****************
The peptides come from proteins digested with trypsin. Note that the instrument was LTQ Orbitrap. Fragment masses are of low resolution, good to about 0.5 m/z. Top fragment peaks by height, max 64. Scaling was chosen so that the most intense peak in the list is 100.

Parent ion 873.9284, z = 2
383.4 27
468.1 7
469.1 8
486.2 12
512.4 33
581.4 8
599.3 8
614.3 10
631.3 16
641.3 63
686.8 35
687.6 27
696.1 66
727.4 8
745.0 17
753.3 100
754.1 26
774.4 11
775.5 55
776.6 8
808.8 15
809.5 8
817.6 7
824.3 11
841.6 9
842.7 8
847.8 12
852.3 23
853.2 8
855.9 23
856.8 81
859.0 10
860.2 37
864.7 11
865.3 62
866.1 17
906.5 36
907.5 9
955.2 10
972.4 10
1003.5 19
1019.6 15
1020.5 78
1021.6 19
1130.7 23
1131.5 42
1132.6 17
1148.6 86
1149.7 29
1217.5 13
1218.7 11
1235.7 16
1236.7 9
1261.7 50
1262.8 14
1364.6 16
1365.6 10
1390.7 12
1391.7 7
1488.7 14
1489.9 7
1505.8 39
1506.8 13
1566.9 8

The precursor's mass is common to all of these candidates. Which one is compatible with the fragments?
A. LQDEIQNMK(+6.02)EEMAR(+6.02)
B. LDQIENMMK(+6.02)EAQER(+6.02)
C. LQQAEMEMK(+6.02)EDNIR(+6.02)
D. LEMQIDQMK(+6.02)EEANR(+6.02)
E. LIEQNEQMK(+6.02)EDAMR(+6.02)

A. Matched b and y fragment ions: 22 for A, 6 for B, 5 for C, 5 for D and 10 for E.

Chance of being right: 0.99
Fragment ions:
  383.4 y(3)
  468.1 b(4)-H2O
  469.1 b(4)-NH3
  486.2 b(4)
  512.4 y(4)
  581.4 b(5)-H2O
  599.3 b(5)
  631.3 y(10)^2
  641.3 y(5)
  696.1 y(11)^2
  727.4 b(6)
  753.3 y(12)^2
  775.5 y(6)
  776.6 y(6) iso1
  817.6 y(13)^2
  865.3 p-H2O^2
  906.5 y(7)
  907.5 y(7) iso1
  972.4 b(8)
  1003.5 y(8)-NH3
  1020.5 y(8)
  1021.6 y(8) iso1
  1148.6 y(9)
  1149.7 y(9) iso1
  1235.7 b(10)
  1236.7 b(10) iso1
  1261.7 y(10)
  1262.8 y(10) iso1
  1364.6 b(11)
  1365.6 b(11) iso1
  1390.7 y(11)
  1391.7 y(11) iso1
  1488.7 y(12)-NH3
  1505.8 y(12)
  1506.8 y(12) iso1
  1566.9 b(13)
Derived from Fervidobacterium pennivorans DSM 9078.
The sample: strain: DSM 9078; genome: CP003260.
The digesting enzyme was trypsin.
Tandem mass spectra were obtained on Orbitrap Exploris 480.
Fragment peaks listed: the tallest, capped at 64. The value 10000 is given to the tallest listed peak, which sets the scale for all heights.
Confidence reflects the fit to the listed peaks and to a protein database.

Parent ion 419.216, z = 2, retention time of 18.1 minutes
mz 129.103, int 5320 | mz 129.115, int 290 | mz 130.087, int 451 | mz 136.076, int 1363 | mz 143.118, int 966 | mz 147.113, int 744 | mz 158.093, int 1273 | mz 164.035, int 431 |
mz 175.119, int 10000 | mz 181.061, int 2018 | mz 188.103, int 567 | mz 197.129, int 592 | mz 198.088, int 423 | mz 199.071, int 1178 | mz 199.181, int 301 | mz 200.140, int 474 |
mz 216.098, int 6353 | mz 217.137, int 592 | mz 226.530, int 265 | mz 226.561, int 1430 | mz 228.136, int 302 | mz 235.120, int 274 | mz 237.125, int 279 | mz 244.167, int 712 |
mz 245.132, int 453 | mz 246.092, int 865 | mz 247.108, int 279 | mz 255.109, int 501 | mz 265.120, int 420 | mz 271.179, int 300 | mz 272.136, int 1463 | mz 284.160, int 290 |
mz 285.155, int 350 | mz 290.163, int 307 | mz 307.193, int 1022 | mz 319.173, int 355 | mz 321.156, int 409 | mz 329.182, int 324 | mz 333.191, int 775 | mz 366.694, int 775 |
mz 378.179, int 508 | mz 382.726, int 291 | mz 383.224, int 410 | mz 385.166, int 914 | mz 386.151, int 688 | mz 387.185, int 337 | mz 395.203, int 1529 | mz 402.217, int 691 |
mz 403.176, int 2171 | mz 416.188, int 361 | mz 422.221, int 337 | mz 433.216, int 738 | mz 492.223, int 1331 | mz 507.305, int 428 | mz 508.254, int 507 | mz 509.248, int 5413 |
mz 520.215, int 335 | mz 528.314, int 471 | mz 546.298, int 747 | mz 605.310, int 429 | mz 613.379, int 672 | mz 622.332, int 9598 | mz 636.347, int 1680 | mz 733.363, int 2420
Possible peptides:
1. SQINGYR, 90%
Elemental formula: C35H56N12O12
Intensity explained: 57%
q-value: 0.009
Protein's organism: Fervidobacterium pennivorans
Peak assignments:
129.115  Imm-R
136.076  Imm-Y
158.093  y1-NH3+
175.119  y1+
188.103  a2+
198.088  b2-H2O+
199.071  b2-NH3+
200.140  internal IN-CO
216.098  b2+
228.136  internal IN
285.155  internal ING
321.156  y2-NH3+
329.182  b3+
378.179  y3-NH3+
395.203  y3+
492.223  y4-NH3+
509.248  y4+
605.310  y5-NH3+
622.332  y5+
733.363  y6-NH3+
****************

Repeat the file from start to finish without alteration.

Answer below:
The peptides come from proteins digested with trypsin. Note that the instrument was LTQ Orbitrap. Fragment masses are of low resolution, good to about 0.5 m/z. Top fragment peaks by height, max 64. Scaling was chosen so that the most intense peak in the list is 100.

Parent ion 873.9284, z = 2
383.4 27
468.1 7
469.1 8
486.2 12
512.4 33
581.4 8
599.3 8
614.3 10
631.3 16
641.3 63
686.8 35
687.6 27
696.1 66
727.4 8
745.0 17
753.3 100
754.1 26
774.4 11
775.5 55
776.6 8
808.8 15
809.5 8
817.6 7
824.3 11
841.6 9
842.7 8
847.8 12
852.3 23
853.2 8
855.9 23
856.8 81
859.0 10
860.2 37
864.7 11
865.3 62
866.1 17
906.5 36
907.5 9
955.2 10
972.4 10
1003.5 19
1019.6 15
1020.5 78
1021.6 19
1130.7 23
1131.5 42
1132.6 17
1148.6 86
1149.7 29
1217.5 13
1218.7 11
1235.7 16
1236.7 9
1261.7 50
1262.8 14
1364.6 16
1365.6 10
1390.7 12
1391.7 7
1488.7 14
1489.9 7
1505.8 39
1506.8 13
1566.9 8

The precursor's mass is common to all of these candidates. Which one is compatible with the fragments?
A. LQDEIQNMK(+6.02)EEMAR(+6.02)
B. LDQIENMMK(+6.02)EAQER(+6.02)
C. LQQAEMEMK(+6.02)EDNIR(+6.02)
D. LEMQIDQMK(+6.02)EEANR(+6.02)
E. LIEQNEQMK(+6.02)EDAMR(+6.02)

A. Matched b and y fragment ions: 22 for A, 6 for B, 5 for C, 5 for D and 10 for E.

Chance of being right: 0.99
Fragment ions:
  383.4 y(3)
  468.1 b(4)-H2O
  469.1 b(4)-NH3
  486.2 b(4)
  512.4 y(4)
  581.4 b(5)-H2O
  599.3 b(5)
  631.3 y(10)^2
  641.3 y(5)
  696.1 y(11)^2
  727.4 b(6)
  753.3 y(12)^2
  775.5 y(6)
  776.6 y(6) iso1
  817.6 y(13)^2
  865.3 p-H2O^2
  906.5 y(7)
  907.5 y(7) iso1
  972.4 b(8)
  1003.5 y(8)-NH3
  1020.5 y(8)
  1021.6 y(8) iso1
  1148.6 y(9)
  1149.7 y(9) iso1
  1235.7 b(10)
  1236.7 b(10) iso1
  1261.7 y(10)
  1262.8 y(10) iso1
  1364.6 b(11)
  1365.6 b(11) iso1
  1390.7 y(11)
  1391.7 y(11) iso1
  1488.7 y(12)-NH3
  1505.8 y(12)
  1506.8 y(12) iso1
  1566.9 b(13)
Derived from Fervidobacterium pennivorans DSM 9078.
The sample: strain: DSM 9078; genome: CP003260.
The digesting enzyme was trypsin.
Tandem mass spectra were obtained on Orbitrap Exploris 480.
Fragment peaks listed: the tallest, capped at 64. The value 10000 is given to the tallest listed peak, which sets the scale for all heights.
Confidence reflects the fit to the listed peaks and to a protein database.

Parent ion 419.216, z = 2, retention time of 18.1 minutes
mz 129.103, int 5320 | mz 129.115, int 290 | mz 130.087, int 451 | mz 136.076, int 1363 | mz 143.118, int 966 | mz 147.113, int 744 | mz 158.093, int 1273 | mz 164.035, int 431 |
mz 175.119, int 10000 | mz 181.061, int 2018 | mz 188.103, int 567 | mz 197.129, int 592 | mz 198.088, int 423 | mz 199.071, int 1178 | mz 199.181, int 301 | mz 200.140, int 474 |
mz 216.098, int 6353 | mz 217.137, int 592 | mz 226.530, int 265 | mz 226.561, int 1430 | mz 228.136, int 302 | mz 235.120, int 274 | mz 237.125, int 279 | mz 244.167, int 712 |
mz 245.132, int 453 | mz 246.092, int 865 | mz 247.108, int 279 | mz 255.109, int 501 | mz 265.120, int 420 | mz 271.179, int 300 | mz 272.136, int 1463 | mz 284.160, int 290 |
mz 285.155, int 350 | mz 290.163, int 307 | mz 307.193, int 1022 | mz 319.173, int 355 | mz 321.156, int 409 | mz 329.182, int 324 | mz 333.191, int 775 | mz 366.694, int 775 |
mz 378.179, int 508 | mz 382.726, int 291 | mz 383.224, int 410 | mz 385.166, int 914 | mz 386.151, int 688 | mz 387.185, int 337 | mz 395.203, int 1529 | mz 402.217, int 691 |
mz 403.176, int 2171 | mz 416.188, int 361 | mz 422.221, int 337 | mz 433.216, int 738 | mz 492.223, int 1331 | mz 507.305, int 428 | mz 508.254, int 507 | mz 509.248, int 5413 |
mz 520.215, int 335 | mz 528.314, int 471 | mz 546.298, int 747 | mz 605.310, int 429 | mz 613.379, int 672 | mz 622.332, int 9598 | mz 636.347, int 1680 | mz 733.363, int 2420
Possible peptides:
1. SQINGYR, 90%
Elemental formula: C35H56N12O12
Intensity explained: 57%
q-value: 0.009
Protein's organism: Fervidobacterium pennivorans
Peak assignments:
129.115  Imm-R
136.076  Imm-Y
158.093  y1-NH3+
175.119  y1+
188.103  a2+
198.088  b2-H2O+
199.071  b2-NH3+
200.140  internal IN-CO
216.098  b2+
228.136  internal IN
285.155  internal ING
321.156  y2-NH3+
329.182  b3+
378.179  y3-NH3+
395.203  y3+
492.223  y4-NH3+
509.248  y4+
605.310  y5-NH3+
622.332  y5+
733.363  y6-NH3+